Our beautiful village is so overrun with tourists were banning cars

Visitor numbers in the Pyrenees have been on the rise, leading to concerns about over-tourism in the region.

The village of Gavarnie in France made headlines this summer when it decided to ban non-resident cars from entering the town centre during the day in an effort to keep the area pedestrianised and avoid overcrowding.

Jean Pinard, Director of the Occitanie Regional Tourism and Leisure Committee (CRTL), commented on the increase in visitor numbers in the Pyrenees, stating: “Unlike the Mediterranean coast, the Pyrenees have seen an increase in visitor numbers this summer.”

He also mentioned that the development of tourism and the preservation of nature need to be balanced.

Pinard further discussed the summer season in Occitanie, stating that overall, it has been positive with visitor numbers up by 13 per cent compared to last year. While the coast experienced a slight decrease in visitor numbers, the Massif Central and the Pyrenees saw an increase. Pinard stressed that the Pyrenees have been gaining popularity as a favourite destination for outdoor activities, such as hiking.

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Regarding the ban on non-resident cars in Gavarnie, Pinard acknowledged the need for regulating tourist activity in areas with high visitor numbers. He stated: “There’s a concentration of tourist sites around Gavarnie and the Pic du Midi, and access to them needs to be managed to ensure the sustainability of the area and the satisfaction of visitors.”

The issue of over-tourism is not unique to Gavarnie. Many popular tourist destinations around the world are facing similar challenges. The increasing ease of travel and the desire for unique experiences have resulted in a surge of visitors to previously untouched areas.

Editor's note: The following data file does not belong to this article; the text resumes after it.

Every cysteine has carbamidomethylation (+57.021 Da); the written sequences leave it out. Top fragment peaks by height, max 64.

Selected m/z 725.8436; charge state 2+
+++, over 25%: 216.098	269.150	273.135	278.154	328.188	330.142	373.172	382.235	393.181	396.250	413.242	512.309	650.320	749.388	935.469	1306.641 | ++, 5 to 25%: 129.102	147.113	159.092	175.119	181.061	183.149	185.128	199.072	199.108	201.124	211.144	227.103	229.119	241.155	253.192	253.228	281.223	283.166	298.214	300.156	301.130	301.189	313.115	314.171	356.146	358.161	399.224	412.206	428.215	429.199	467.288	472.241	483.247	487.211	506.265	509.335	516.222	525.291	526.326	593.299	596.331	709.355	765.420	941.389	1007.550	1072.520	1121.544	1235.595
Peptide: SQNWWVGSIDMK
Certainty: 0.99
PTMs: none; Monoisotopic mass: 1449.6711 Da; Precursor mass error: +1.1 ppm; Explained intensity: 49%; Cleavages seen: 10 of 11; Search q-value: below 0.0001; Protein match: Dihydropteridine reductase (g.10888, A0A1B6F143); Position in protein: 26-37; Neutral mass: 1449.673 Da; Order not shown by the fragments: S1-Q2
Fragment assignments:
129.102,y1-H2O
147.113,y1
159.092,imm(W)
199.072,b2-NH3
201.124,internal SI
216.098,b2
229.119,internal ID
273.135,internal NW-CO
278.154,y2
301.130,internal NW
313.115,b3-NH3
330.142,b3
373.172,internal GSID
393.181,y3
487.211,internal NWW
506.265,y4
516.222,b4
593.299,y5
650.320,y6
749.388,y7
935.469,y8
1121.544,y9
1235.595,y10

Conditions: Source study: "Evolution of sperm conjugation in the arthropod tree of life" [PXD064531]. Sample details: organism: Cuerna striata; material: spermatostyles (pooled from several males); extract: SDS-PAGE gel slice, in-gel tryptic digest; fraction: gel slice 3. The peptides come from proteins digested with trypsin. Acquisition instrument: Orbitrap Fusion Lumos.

While tourism can bring economic benefits to local communities, it can also put a strain on infrastructure, natural resources, and the daily lives of residents.

In response to the concerns raised by locals about the ban on non-resident cars, Pinard highlighted the importance of finding a balance between the needs of tourists and the preservation of the environment and local communities.

He suggested that alternative transportation options, such as shuttle buses or designated parking areas outside the town centre, could be explored to accommodate visitors while minimising the impact on the village.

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Pinard also stressed the need for sustainable tourism practices and responsible behaviour from both tourists and the tourism industry. He mentioned that education and awareness campaigns could help visitors understand the importance of respecting the local environment and culture.

As for the future, Pinard believes that over-tourism is a challenge that needs to be addressed collectively by all stakeholders involved, including local authorities, tourism organisations, and visitors themselves.

He said: “We need to find solutions together to ensure that tourism in the Pyrenees remains sustainable and benefits both the local communities and the visitors.”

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